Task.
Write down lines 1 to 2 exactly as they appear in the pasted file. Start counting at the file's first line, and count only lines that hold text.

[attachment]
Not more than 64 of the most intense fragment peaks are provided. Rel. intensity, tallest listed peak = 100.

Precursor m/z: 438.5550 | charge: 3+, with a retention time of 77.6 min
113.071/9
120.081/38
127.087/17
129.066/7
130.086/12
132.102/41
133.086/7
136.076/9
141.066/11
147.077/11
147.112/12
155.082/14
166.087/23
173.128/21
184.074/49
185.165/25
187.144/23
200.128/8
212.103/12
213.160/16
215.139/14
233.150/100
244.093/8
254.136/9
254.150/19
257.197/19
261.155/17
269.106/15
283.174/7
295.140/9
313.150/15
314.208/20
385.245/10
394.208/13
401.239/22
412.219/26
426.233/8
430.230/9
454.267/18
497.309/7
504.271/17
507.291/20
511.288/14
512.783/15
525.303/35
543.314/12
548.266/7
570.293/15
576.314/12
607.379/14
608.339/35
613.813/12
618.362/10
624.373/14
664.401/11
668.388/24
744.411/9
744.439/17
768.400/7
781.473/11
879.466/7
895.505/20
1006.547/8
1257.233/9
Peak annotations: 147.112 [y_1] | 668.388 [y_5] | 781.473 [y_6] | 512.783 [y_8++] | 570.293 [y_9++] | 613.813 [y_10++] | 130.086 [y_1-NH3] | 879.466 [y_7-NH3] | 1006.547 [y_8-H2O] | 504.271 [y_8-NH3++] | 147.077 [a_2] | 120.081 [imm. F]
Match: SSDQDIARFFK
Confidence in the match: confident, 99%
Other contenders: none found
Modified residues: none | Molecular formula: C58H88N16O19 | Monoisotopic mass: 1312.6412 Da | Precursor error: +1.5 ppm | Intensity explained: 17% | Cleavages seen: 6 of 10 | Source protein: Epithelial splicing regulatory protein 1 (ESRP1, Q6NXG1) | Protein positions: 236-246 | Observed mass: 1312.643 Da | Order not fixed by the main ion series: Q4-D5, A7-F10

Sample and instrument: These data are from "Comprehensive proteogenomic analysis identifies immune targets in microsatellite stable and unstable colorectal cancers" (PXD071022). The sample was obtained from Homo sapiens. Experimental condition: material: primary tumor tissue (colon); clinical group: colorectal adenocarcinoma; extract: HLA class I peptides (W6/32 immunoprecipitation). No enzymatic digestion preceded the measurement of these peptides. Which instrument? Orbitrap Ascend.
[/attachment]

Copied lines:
Not more than 64 of the most intense fragment peaks are provided. Rel. intensity, tallest listed peak = 100.

Precursor m/z: 438.5550 | charge: 3+, with a retention time of 77.6 min